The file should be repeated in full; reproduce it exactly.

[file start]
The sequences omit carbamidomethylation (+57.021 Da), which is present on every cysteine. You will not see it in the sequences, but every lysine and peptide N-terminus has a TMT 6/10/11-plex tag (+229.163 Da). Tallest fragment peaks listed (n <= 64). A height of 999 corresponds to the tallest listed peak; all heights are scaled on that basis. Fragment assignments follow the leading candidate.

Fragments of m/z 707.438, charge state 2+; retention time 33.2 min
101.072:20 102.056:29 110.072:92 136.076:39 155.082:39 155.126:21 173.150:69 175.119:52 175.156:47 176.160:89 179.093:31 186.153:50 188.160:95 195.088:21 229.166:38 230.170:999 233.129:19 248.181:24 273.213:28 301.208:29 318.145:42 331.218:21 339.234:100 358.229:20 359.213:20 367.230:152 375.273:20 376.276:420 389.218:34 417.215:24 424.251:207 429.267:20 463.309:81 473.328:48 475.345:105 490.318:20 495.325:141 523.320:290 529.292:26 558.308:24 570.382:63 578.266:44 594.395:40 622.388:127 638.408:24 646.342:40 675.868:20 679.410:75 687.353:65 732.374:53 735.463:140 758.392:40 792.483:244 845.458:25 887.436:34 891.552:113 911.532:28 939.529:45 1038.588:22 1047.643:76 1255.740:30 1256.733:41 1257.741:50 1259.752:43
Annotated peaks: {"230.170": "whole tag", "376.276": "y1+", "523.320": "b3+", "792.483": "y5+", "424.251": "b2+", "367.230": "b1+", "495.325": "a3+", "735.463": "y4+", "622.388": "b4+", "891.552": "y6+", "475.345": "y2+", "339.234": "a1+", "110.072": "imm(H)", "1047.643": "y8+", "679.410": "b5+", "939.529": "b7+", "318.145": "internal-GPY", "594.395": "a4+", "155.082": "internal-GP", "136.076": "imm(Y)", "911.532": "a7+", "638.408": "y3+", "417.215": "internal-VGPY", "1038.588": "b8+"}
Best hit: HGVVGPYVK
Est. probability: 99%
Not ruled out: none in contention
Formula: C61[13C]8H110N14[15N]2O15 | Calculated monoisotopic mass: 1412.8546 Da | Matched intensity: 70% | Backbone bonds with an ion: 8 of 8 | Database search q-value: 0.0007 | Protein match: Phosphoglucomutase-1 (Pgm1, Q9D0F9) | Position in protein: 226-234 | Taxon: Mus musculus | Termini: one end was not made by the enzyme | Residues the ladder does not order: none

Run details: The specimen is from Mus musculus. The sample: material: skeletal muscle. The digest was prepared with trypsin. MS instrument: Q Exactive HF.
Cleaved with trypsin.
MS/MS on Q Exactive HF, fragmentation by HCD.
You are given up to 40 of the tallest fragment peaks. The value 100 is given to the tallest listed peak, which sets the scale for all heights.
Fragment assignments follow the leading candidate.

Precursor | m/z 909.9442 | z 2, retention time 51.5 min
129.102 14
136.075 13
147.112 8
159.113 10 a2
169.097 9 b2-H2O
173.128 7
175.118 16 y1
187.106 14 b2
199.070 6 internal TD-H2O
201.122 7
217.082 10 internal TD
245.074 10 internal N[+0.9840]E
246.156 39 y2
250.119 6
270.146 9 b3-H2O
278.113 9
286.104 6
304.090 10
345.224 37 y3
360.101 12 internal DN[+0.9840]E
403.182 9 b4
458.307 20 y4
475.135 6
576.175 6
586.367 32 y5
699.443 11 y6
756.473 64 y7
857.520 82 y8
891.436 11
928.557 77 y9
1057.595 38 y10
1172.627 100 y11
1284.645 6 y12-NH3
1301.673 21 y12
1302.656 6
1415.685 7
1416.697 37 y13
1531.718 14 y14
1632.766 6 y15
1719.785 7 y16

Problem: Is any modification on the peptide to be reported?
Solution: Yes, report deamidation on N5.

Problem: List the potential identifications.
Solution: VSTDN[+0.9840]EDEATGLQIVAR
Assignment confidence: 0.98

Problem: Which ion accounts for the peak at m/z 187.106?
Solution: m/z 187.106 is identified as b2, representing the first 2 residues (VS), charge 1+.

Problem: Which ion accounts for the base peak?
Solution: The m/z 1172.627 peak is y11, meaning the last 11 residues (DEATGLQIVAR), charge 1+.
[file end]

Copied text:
The sequences omit carbamidomethylation (+57.021 Da), which is present on every cysteine. You will not see it in the sequences, but every lysine and peptide N-terminus has a TMT 6/10/11-plex tag (+229.163 Da). Tallest fragment peaks listed (n <= 64). A height of 999 corresponds to the tallest listed peak; all heights are scaled on that basis. Fragment assignments follow the leading candidate.

Fragments of m/z 707.438, charge state 2+; retention time 33.2 min
101.072:20 102.056:29 110.072:92 136.076:39 155.082:39 155.126:21 173.150:69 175.119:52 175.156:47 176.160:89 179.093:31 186.153:50 188.160:95 195.088:21 229.166:38 230.170:999 233.129:19 248.181:24 273.213:28 301.208:29 318.145:42 331.218:21 339.234:100 358.229:20 359.213:20 367.230:152 375.273:20 376.276:420 389.218:34 417.215:24 424.251:207 429.267:20 463.309:81 473.328:48 475.345:105 490.318:20 495.325:141 523.320:290 529.292:26 558.308:24 570.382:63 578.266:44 594.395:40 622.388:127 638.408:24 646.342:40 675.868:20 679.410:75 687.353:65 732.374:53 735.463:140 758.392:40 792.483:244 845.458:25 887.436:34 891.552:113 911.532:28 939.529:45 1038.588:22 1047.643:76 1255.740:30 1256.733:41 1257.741:50 1259.752:43
Annotated peaks: {"230.170": "whole tag", "376.276": "y1+", "523.320": "b3+", "792.483": "y5+", "424.251": "b2+", "367.230": "b1+", "495.325": "a3+", "735.463": "y4+", "622.388": "b4+", "891.552": "y6+", "475.345": "y2+", "339.234": "a1+", "110.072": "imm(H)", "1047.643": "y8+", "679.410": "b5+", "939.529": "b7+", "318.145": "internal-GPY", "594.395": "a4+", "155.082": "internal-GP", "136.076": "imm(Y)", "911.532": "a7+", "638.408": "y3+", "417.215": "internal-VGPY", "1038.588": "b8+"}
Best hit: HGVVGPYVK
Est. probability: 99%
Not ruled out: none in contention
Formula: C61[13C]8H110N14[15N]2O15 | Calculated monoisotopic mass: 1412.8546 Da | Matched intensity: 70% | Backbone bonds with an ion: 8 of 8 | Database search q-value: 0.0007 | Protein match: Phosphoglucomutase-1 (Pgm1, Q9D0F9) | Position in protein: 226-234 | Taxon: Mus musculus | Termini: one end was not made by the enzyme | Residues the ladder does not order: none

Run details: The specimen is from Mus musculus. The sample: material: skeletal muscle. The digest was prepared with trypsin. MS instrument: Q Exactive HF.
Cleaved with trypsin.
MS/MS on Q Exactive HF, fragmentation by HCD.
You are given up to 40 of the tallest fragment peaks. The value 100 is given to the tallest listed peak, which sets the scale for all heights.
Fragment assignments follow the leading candidate.

Precursor | m/z 909.9442 | z 2, retention time 51.5 min
129.102 14
136.075 13
147.112 8
159.113 10 a2
169.097 9 b2-H2O
173.128 7
175.118 16 y1
187.106 14 b2
199.070 6 internal TD-H2O
201.122 7
217.082 10 internal TD
245.074 10 internal N[+0.9840]E
246.156 39 y2
250.119 6
270.146 9 b3-H2O
278.113 9
286.104 6
304.090 10
345.224 37 y3
360.101 12 internal DN[+0.9840]E
403.182 9 b4
458.307 20 y4
475.135 6
576.175 6
586.367 32 y5
699.443 11 y6
756.473 64 y7
857.520 82 y8
891.436 11
928.557 77 y9
1057.595 38 y10
1172.627 100 y11
1284.645 6 y12-NH3
1301.673 21 y12
1302.656 6
1415.685 7
1416.697 37 y13
1531.718 14 y14
1632.766 6 y15
1719.785 7 y16

Problem: Is any modification on the peptide to be reported?
Solution: Yes, report deamidation on N5.

Problem: List the potential identifications.
Solution: VSTDN[+0.9840]EDEATGLQIVAR
Assignment confidence: 0.98

Problem: Which ion accounts for the peak at m/z 187.106?
Solution: m/z 187.106 is identified as b2, representing the first 2 residues (VS), charge 1+.

Problem: Which ion accounts for the base peak?
Solution: The m/z 1172.627 peak is y11, meaning the last 11 residues (DEATGLQIVAR), charge 1+.